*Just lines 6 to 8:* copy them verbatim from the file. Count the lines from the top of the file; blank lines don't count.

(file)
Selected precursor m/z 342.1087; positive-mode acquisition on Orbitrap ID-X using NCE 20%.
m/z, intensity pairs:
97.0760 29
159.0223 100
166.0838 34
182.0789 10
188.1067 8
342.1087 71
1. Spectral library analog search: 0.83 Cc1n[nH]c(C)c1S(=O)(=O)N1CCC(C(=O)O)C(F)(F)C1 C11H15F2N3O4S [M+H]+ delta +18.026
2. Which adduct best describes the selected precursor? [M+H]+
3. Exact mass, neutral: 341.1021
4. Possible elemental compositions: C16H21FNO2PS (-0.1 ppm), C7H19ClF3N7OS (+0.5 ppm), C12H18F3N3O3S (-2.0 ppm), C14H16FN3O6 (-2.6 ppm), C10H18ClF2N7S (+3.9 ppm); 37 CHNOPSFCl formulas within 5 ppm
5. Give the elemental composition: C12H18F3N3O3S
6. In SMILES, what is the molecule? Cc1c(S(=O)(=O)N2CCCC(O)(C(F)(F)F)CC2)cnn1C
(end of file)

182.0789 10
188.1067 8
342.1087 71